Yes I agree Cherine,cherine said:Maybe because it's not a colloquial expression after all, so I pronounce it correctly.
And I'm not the only one in this.
CorrectMery_Dian said:And if I'm not mistaken, in Egyptian Arabic, you usually say: rabbina ykhalliik among other phrases.
The باء is optional, so is على. In Classical Arabic it does not replace المفعول به الثاني, it is used to denote what the reward is for, not who it is for (المفعول الأول) nor what it is (المفعول الثاني). For example:Thank you very much) In my dictionary is wrtten that this verb is used in this meaning with preposition ب, but here is no, just خيرا, why?
No. It does not fit the definition of المفعول المطلق as خيرا does not emphasize the verb nor express its intensity, type, or number.Is it possible for the last word to be mafool mutlaq?
No. Good here is neither adverbial nor an adjective, it’s a noun meaning affluence, favour from God, wealth, fortune…etc. As an object it would refer to what you are rewarded with: may God reward you with خير.Oh, interesting. I had thought that خيرًا was an adverb - like 'bi-chayr' - (reward you 'well'). But if it's an object, would it mean ''reward you for the good you did''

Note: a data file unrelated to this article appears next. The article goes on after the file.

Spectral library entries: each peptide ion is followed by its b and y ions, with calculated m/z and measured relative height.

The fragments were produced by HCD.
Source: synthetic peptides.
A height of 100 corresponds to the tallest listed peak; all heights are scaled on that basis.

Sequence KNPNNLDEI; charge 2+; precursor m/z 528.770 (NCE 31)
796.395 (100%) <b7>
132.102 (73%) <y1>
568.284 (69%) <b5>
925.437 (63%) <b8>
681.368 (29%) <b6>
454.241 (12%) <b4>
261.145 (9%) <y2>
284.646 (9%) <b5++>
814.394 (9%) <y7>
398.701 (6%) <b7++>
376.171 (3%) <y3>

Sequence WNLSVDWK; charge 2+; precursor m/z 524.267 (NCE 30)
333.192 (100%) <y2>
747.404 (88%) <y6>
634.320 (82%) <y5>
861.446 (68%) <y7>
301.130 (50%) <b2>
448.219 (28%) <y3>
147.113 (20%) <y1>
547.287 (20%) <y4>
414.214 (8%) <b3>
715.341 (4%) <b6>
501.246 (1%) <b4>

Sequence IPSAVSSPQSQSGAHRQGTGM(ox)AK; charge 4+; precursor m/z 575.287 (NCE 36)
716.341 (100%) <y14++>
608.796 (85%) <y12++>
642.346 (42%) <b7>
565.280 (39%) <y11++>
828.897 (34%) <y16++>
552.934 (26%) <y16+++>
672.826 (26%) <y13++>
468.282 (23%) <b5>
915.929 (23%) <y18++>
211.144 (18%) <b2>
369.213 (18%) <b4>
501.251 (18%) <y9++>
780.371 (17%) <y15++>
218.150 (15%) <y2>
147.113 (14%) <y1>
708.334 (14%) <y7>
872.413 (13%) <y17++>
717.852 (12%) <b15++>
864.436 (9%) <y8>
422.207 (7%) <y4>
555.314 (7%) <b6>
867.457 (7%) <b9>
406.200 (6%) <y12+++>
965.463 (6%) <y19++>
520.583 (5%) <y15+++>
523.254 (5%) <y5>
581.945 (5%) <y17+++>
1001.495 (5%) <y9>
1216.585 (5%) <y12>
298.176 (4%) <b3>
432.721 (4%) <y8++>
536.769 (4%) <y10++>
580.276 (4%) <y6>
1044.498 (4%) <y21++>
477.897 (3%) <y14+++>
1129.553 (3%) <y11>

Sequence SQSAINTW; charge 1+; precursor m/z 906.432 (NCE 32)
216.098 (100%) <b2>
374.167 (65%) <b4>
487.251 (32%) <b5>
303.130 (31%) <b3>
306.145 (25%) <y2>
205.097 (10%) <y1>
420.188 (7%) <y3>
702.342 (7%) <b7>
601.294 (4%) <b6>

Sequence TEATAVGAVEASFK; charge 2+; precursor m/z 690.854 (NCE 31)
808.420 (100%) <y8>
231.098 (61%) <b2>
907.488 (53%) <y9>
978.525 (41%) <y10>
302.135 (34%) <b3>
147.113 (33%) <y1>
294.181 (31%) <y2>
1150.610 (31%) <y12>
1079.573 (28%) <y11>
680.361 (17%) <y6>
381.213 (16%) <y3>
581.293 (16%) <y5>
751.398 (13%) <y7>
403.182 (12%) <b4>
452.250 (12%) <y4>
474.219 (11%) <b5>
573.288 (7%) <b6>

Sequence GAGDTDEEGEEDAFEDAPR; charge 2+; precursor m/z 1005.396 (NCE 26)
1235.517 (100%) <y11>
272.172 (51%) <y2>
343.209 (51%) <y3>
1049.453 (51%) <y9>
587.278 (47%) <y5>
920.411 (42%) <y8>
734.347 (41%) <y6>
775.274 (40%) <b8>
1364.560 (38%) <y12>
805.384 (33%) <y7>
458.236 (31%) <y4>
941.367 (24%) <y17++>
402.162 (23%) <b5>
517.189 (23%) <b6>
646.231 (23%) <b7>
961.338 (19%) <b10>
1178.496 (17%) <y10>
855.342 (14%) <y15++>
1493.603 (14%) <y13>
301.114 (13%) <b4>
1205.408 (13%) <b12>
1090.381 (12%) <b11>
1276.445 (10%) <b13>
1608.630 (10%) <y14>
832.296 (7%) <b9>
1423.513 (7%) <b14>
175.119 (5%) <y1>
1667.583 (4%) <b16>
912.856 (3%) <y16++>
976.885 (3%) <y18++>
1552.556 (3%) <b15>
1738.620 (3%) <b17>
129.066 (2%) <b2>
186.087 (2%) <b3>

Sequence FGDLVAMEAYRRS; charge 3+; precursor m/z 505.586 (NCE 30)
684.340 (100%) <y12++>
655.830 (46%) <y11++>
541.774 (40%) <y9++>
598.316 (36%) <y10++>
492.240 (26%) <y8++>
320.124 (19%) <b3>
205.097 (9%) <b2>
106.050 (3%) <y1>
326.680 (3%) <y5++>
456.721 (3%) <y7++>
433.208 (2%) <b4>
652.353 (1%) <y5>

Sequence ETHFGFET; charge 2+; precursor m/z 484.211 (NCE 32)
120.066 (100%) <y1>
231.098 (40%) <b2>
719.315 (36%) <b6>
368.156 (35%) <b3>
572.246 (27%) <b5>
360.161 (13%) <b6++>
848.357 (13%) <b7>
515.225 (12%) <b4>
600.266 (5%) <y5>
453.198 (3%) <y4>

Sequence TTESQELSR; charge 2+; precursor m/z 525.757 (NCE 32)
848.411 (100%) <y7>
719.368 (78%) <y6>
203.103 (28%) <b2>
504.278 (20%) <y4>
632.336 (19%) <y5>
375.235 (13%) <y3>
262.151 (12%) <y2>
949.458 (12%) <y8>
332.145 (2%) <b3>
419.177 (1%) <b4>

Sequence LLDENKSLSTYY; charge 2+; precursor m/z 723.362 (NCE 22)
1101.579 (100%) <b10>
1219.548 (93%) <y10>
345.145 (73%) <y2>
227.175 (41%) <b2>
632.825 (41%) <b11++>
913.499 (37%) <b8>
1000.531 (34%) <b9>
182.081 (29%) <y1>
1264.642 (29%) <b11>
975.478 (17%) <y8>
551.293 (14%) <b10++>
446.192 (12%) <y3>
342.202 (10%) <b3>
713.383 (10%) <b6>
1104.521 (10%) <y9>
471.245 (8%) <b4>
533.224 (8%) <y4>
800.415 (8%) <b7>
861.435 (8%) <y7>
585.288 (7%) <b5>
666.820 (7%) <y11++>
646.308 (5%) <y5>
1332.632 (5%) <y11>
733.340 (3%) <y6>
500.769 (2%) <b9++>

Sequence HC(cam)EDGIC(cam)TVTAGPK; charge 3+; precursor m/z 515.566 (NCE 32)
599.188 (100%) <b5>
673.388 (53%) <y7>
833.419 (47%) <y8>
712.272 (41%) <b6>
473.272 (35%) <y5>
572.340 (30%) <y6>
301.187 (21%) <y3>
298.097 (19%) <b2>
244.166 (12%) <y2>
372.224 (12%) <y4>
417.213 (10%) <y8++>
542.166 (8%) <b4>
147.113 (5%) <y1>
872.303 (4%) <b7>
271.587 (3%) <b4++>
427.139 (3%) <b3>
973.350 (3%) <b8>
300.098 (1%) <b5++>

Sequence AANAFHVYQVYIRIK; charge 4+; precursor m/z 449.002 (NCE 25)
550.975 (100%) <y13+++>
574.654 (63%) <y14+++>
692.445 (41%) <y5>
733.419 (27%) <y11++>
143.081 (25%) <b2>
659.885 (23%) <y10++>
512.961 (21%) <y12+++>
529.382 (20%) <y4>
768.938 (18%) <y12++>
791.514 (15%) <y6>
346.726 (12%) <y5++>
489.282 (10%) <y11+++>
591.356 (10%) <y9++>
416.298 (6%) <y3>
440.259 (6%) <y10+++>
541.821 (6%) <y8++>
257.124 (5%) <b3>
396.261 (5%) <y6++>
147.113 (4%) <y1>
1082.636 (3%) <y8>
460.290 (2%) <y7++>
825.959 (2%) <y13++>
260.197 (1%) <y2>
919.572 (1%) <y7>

What about the other the second object as Abbe pointed out?Could خيرا be taken to be the نعت of a مفعول مطلق محذوف?
جزاك الله جزاءً خيرًا
Is it that hard to accept that خير could be used as a noun with a specific meaning? Look up dictionaries, you would find it.Yes, that makes more sense than making it mafool bih.